It remains to be seen what the actual changes will be, but I’m certain they’ll be announced this year, as I blogged about yesterday. Here’s the link to the ever-growing Flyertalk thread discussing the possible changes.

Delta fliers: Is this a big deal to you?

Related posts:

The First Airline in 2013 to Change to a Revenue-Based Frequent-Flier Program Is…

My Thoughts on the Rumored United MileagePlus Changes

Looking Back at 2013 and What’s Ahead in 2013


  1. The bonus for M going away will hurt me the most. I usually get M fares to help me hit gold. I’ll have the spending with the Delta AmEx to take care of the revenue requirement.

    • @Walkin: Yeah, I might have been a bit harsh about the M-fare change. I’m certain it will hurt lots of DL folks, especially those flying internationally looking to use their SWUs and not having at least the bonus MQMs to wallow in if their upgrade doesn’t clear.
      @mowogo: I’m eagerly awaiting the likely AA/UA annoucement!

  2. Everywhere I have seen is that the Platinum threshold will be 7,500 to keep it in line with the 10cpm the other thresholds have. Why did you choose 9k?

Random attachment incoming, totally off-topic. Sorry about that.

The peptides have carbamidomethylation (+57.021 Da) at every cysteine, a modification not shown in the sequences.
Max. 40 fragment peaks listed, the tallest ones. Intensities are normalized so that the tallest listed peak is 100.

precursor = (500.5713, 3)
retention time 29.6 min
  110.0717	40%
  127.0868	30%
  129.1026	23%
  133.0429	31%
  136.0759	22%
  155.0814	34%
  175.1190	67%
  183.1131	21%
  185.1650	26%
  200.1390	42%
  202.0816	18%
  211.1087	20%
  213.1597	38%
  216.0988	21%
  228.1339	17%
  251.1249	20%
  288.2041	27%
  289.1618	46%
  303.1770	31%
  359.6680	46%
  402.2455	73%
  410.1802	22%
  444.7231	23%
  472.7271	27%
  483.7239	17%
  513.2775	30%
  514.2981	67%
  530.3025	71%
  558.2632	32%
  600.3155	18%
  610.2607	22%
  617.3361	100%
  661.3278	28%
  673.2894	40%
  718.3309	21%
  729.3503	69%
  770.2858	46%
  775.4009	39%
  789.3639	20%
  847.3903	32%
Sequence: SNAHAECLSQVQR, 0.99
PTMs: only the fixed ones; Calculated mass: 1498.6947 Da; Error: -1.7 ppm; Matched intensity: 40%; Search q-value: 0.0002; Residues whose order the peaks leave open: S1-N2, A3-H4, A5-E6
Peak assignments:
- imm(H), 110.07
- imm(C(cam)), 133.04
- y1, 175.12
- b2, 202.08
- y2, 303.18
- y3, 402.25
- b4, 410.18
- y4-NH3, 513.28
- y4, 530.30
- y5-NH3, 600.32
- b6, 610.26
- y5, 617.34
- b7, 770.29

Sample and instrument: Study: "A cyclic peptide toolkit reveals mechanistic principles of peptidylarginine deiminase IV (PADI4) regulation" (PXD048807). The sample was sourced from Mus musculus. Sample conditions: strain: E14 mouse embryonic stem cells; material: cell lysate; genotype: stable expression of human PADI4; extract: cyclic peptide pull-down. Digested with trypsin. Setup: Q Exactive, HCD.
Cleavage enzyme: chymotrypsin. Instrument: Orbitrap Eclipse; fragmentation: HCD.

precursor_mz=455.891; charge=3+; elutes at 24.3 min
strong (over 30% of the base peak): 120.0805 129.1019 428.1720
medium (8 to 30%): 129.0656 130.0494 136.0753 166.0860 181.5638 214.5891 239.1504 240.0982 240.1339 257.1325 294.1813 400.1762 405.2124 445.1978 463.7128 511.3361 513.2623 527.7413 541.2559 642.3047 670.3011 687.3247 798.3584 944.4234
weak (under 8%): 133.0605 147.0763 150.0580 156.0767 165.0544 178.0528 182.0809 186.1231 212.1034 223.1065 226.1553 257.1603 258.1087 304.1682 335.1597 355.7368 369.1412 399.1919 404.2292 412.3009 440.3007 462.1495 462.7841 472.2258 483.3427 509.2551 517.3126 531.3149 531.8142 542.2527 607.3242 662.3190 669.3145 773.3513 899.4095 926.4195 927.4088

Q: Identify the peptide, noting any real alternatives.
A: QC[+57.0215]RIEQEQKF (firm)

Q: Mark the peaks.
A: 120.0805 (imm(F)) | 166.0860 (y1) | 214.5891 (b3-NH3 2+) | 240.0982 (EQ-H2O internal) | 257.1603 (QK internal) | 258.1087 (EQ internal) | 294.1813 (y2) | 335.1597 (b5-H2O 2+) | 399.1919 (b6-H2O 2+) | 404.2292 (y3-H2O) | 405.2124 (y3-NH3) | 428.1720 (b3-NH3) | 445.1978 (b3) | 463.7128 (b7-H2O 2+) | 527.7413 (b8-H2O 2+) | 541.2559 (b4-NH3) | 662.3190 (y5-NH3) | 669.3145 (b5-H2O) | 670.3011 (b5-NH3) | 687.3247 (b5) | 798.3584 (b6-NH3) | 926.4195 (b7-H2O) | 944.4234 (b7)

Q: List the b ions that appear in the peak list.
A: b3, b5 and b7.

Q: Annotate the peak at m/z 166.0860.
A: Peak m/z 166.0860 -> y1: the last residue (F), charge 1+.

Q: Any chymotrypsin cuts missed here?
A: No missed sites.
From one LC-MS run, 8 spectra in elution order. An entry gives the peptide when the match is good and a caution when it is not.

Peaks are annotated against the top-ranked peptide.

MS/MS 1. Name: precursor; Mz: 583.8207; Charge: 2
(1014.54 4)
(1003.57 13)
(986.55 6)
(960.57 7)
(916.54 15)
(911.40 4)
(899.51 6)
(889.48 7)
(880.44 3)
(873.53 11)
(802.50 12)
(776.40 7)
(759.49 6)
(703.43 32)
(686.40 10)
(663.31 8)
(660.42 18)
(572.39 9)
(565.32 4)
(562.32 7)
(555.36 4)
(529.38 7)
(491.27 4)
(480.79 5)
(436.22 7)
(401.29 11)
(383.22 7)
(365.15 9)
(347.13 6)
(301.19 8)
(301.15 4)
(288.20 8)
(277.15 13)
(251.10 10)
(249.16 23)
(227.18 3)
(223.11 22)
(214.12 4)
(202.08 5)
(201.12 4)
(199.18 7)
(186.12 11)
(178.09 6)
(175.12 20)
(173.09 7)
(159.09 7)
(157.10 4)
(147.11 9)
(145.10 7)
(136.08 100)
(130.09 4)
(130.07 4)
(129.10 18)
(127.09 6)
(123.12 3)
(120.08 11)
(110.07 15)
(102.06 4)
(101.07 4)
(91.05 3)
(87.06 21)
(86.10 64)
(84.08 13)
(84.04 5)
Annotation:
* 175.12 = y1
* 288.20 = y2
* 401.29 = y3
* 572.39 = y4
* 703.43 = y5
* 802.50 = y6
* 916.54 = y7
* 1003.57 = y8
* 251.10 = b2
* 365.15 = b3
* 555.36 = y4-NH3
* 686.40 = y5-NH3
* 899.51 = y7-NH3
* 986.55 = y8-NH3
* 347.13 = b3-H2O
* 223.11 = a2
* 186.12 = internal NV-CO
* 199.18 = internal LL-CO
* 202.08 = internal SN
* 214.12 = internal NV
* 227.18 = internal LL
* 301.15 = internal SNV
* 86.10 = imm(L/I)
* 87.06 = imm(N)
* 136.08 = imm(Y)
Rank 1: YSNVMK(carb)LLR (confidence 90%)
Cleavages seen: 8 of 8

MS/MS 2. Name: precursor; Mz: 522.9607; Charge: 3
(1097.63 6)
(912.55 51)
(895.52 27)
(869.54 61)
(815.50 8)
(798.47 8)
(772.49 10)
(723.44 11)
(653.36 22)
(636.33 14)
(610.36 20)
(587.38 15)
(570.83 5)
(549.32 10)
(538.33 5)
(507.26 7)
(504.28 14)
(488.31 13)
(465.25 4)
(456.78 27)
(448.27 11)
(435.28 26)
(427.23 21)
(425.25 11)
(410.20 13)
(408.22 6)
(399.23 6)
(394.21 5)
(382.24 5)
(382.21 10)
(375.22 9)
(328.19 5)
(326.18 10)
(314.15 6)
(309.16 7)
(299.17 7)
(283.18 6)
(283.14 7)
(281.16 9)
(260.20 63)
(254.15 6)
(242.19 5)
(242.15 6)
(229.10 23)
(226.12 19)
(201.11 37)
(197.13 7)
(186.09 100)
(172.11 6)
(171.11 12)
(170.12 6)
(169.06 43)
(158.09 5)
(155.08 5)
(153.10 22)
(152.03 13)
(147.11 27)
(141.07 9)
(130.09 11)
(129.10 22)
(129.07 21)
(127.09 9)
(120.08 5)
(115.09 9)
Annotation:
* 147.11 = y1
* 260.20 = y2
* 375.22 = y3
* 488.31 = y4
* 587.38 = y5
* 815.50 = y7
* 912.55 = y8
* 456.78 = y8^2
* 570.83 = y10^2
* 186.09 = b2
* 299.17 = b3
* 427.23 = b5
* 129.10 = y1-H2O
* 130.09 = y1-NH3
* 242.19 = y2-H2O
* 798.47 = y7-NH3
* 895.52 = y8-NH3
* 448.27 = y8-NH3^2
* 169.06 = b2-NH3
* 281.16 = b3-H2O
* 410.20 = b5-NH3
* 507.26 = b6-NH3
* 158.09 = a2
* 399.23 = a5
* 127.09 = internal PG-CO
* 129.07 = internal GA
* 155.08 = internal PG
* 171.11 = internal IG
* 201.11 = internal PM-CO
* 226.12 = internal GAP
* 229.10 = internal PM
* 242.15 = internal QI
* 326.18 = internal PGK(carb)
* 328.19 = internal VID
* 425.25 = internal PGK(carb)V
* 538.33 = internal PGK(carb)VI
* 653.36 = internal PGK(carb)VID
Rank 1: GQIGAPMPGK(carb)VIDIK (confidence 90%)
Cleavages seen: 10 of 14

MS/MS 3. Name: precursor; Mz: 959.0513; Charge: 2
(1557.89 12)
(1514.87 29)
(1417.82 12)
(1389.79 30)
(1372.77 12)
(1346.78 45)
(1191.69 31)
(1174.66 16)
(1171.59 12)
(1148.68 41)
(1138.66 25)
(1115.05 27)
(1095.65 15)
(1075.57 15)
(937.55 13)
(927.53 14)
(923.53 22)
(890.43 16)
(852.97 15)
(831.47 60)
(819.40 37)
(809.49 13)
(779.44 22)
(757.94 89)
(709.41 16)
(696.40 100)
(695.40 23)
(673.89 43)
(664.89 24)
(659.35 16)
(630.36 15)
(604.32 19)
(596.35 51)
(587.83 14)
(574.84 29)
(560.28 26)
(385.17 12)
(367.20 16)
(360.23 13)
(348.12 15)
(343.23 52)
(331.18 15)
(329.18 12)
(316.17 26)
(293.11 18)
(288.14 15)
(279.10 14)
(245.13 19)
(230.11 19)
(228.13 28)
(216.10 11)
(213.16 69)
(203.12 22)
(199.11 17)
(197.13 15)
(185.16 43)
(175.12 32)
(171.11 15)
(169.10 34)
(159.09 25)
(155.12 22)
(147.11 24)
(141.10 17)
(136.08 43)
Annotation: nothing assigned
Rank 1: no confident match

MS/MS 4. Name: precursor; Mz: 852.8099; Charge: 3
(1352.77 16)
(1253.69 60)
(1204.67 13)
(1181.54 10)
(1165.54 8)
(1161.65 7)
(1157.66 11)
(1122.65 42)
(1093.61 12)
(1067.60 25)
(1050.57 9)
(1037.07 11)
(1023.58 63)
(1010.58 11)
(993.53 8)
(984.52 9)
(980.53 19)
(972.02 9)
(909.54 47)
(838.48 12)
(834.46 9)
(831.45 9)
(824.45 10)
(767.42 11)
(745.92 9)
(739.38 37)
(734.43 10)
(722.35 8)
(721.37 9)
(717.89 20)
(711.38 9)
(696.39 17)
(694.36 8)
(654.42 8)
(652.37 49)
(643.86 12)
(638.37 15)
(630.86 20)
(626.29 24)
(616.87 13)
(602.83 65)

• @brf: Total guess. I think they’ll try to push Plats to spend more than a casual staged upswing from 2,500 for Silver, 5,000 for Gold and only a “mere” 2,500 more for Plat.

  3. Just so I understand… To get Platinum you have to get 75k mqm miles and spend money on Delta ie 7500 or 9000? Not just get the miles anymore?

    • @Dee: Yes, if these will indeed surface officially, you’ll need to fly 75k AND spend the required amount to achieve status, Platinum in this case.

  4. The M fare situation at DL was laughable before this uncertain “announcement.” If they further devalue the M fare, this will be the biggest loss for myself as a DM/PM flyer.

  5. The MQM bonus elimination for M class is actually a HUGE deal. Let me give you an example. My current M class (lowest upgrade-able class) ticket from US to Europe is $3,550. Lowest coach fare is $1,100. BOTH earn the same MQMs.

    • @David: I hear you. And Delta is the worst when it comes to using SWUs on international coach fares. United’s W-restriction hurts, but the fare gap isn’t as great. AA, meanwhile, allows SWUs on all fares, as I’m sure you know.